Karen Ensle Ed.D., RDN, FAND, CFCS
Family & Community Health Sciences Educator
Rutgers Cooperative Extension of Union County
Exposure to lead is a concern in many urban areas and caution is advised, especially for children who have access to toys with lead-based paint or individuals who live in older homes. In some instances, lead can leach from the main water pipes and into the household water supply. If exposed to lead, eating a healthy diet can help reduce its absorption by the body.
What Are the Dangers of Lead?
When lead is consumed, research shows it can cause learning and behavior problems as it accumulates in the body. It can cause lasting problems with growth and development. Infants and children are at a higher risk because they absorb lead more quickly than adults and they are more likely to put non-food items that might contain lead in their mouth.
How to Avoid Lead
Lead is most likely to be consumed as lead-based paint in and outside the home — peels, chips, dust from sanding or cracks. Lead ends up being consumed because it is on toys or other surfaces that kids put in their mouth. When lead is present in the water system, it can become more difficult to avoid. To minimize exposure to lead:
- Always wash your hands and ensure children wash their hands with uncontaminated water before eating.
- Do not use imported pottery or leaded crystal to store or serve food.
- Use a National Sanitation Foundation NSF-certified filter on your faucet for drinking water, food preparation, and cooking, and be sure to change the filter cartridge by the date printed on the package.
- If a filter or bottled water are unavailable, eliminate lead in tap water by using only cold tap water that has been thoroughly flushed from the pipes. Let the water run for 1 minute before using. Remember: Boiling water will not reduce the presence of lead.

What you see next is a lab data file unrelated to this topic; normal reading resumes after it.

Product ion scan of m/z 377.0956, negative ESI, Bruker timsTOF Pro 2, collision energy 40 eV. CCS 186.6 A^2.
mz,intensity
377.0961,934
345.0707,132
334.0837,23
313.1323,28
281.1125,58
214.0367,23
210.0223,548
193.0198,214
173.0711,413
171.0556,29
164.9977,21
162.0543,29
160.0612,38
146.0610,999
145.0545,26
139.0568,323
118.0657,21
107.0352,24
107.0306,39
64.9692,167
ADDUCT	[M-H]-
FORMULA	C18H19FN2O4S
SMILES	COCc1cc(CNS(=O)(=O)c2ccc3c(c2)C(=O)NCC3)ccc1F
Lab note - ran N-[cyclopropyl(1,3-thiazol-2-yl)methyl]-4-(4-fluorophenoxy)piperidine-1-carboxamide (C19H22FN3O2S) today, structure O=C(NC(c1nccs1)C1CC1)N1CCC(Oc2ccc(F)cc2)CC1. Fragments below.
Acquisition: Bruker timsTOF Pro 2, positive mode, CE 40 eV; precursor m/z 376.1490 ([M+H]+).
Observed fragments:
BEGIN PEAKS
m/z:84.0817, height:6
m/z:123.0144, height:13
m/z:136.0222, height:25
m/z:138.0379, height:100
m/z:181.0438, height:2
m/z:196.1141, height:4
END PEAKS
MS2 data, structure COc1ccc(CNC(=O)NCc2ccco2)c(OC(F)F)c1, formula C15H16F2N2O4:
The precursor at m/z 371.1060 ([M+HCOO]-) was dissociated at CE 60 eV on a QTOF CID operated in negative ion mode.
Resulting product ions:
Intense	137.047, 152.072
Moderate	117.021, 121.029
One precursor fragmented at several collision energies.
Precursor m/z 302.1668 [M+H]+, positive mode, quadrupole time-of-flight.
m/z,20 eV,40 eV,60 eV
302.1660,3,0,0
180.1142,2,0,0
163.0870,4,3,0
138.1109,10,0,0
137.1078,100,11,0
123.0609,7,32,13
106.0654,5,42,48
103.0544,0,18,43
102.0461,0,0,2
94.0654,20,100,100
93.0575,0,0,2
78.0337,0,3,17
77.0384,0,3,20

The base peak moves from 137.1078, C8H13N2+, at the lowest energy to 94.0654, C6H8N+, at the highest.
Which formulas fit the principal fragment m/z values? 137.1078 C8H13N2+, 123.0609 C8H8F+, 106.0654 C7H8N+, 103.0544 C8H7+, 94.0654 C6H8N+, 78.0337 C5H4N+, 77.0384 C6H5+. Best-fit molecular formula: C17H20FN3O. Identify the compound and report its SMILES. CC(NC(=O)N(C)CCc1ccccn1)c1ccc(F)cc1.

- Regularly clean toys, pacifiers, floors, windowsills, and other surfaces using liquid cleaners that control dust.
- Wipe or remove shoes before entering your home.
- Get your home tested for lead if it was built before 1978.
- All children ages 1 and older should be tested for lead levels.
Eat a Healthy Diet to Help Decrease Lead Absorption
- Eat small, healthy mini-meals throughout the day.
- Follow the 2015 Dietary Guidelines to include a variety of vegetables, fruits, whole grains, lean protein, and low-fat or fat-free dairy.
- When there is healthy food in the body, it is more difficult for lead to be absorbed.
- Make sure your diet is rich in important nutrients such as calcium, iron, and vitamin C.
Take these small steps so that healthy food nutrients are absorbed before lead has that opportunity. A healthy diet improves health and also helps to prevent high lead levels in kids and adults.